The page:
On Friday, a U.S. District Court Judge rejected the Safari Club's effort to overturn a U.S. Fish and Wildlife Service prohibition on importation of sport-hunted trophies of African elephants from Tanzania and Zimbabwe. Good.
Safari Club argued that the ban would irreparably harm its members' recreational interests. Recreational interests in killing African elephants... at a time when the elephant poaching crisis is at a historic high with 35,000 to 50,000 elephants poached annually... African elephants, living creatures traipsing the continent's forests and savannas with grandmothers, daughters, and granddaughters, living together in matriarchal families. Irreparably harm its members' recreational interests? It's so selfish and short-sighted as to be (painfully) laughable.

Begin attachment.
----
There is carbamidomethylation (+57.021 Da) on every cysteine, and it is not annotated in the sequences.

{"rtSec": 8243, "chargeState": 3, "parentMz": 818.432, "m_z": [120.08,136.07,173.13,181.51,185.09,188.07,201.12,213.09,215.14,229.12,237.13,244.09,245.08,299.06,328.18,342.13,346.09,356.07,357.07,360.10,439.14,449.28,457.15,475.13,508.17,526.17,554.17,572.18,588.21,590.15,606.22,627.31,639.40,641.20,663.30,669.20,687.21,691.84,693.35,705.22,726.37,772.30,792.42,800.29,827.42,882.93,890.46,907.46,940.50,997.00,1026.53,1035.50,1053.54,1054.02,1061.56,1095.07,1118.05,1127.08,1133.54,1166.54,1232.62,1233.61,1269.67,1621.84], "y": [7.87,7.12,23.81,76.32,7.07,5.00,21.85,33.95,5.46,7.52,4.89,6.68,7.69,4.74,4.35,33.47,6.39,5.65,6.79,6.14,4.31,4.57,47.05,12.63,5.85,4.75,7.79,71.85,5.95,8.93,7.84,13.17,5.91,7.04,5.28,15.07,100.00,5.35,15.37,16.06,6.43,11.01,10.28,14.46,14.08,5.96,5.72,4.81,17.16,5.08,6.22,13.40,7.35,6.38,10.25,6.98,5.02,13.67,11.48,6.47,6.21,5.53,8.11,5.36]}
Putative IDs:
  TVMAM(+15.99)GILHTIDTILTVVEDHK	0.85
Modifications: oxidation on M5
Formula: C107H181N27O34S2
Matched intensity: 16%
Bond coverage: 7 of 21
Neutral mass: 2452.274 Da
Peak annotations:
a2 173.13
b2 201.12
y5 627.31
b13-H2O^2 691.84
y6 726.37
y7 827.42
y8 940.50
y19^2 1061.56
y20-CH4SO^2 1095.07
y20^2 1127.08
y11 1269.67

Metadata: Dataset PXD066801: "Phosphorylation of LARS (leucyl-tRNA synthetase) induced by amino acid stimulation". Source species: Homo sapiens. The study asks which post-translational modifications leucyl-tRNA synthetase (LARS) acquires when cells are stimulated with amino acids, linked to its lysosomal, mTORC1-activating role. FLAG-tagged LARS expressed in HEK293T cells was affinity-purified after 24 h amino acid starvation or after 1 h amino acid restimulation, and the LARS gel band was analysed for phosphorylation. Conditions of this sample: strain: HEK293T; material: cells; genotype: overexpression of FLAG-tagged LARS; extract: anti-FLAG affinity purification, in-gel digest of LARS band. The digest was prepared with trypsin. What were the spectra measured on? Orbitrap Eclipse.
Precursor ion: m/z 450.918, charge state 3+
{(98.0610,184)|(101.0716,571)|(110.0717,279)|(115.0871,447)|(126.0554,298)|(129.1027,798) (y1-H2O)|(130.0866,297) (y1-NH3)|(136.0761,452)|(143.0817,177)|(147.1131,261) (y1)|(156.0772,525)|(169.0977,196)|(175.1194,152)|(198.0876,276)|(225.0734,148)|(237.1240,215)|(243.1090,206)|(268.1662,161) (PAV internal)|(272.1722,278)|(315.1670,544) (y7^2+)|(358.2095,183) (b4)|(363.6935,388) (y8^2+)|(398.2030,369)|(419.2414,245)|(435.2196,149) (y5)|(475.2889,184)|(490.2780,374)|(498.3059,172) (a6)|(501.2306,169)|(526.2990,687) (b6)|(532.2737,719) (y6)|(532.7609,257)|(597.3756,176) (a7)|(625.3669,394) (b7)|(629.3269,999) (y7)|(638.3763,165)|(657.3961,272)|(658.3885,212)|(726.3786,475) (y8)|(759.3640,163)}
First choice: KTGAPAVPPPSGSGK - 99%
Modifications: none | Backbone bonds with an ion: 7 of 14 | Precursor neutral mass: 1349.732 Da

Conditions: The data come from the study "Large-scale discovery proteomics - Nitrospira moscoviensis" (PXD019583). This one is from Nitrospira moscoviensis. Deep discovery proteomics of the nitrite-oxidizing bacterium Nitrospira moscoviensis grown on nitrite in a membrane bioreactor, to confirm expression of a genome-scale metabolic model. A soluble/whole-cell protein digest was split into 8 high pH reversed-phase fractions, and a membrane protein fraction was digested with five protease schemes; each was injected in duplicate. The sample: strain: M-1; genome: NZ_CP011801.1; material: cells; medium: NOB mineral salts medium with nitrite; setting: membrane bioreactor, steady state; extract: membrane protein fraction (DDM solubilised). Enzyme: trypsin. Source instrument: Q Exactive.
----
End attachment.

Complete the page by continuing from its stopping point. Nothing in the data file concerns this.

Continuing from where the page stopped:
We know what is happening in Tanzania and Zimbabwe right now; the results of the study Born Free commissioned, Ivory's Curse, say it all. In Zimbabwe, the political and military elite have a stranglehold over wildlife habitats, and there are ongoing fears of the connection between land seizures and poaching increases. Prosecution of poachers and ivory profiteers in the country is almost non-existent. In Tanzania, corruption, control of hunting blocks, and weak enforcement is leading to the decimation of the nation's elephant population.